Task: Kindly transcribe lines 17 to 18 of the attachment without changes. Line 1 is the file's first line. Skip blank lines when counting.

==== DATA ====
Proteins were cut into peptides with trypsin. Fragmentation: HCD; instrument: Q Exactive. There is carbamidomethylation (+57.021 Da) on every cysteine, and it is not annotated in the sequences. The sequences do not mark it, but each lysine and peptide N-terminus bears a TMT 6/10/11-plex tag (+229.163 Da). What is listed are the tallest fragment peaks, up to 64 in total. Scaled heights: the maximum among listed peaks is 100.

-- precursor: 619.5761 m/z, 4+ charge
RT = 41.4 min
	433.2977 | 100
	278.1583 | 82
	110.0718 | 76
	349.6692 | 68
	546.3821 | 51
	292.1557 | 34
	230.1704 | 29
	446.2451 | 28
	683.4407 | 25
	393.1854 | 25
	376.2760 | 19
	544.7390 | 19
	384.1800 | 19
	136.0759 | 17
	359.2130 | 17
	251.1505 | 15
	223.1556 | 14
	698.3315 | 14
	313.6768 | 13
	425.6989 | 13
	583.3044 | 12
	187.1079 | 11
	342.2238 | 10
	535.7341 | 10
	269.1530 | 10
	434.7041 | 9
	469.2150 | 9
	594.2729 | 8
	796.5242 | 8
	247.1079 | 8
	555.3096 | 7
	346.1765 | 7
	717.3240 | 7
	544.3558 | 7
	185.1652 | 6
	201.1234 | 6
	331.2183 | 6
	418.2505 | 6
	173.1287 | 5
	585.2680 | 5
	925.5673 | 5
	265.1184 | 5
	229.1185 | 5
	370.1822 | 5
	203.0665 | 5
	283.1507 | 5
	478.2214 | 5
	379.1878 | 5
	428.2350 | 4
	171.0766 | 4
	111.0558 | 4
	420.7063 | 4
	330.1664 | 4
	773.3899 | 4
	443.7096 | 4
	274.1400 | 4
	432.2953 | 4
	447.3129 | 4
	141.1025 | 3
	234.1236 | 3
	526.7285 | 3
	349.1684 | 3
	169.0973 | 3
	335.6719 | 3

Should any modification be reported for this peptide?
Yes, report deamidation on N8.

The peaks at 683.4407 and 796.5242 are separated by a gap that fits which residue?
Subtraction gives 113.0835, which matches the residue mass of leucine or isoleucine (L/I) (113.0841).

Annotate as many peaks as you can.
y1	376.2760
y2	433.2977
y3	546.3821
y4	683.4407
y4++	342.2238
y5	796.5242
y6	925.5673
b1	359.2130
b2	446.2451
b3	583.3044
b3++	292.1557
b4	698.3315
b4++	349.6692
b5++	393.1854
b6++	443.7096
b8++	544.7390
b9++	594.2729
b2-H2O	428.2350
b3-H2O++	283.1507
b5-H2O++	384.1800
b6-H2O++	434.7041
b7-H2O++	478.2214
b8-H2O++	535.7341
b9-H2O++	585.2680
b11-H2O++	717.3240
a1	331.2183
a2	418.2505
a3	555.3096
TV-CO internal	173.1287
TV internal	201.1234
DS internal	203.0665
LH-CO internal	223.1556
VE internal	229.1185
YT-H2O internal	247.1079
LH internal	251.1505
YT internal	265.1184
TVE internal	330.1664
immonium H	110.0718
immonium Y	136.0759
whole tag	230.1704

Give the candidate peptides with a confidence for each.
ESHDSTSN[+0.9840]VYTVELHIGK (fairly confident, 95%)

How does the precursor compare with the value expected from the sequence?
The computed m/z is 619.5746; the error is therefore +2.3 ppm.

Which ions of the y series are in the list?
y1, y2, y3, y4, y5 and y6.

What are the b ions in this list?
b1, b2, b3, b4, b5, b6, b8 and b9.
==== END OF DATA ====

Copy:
	136.0759 | 17
	359.2130 | 17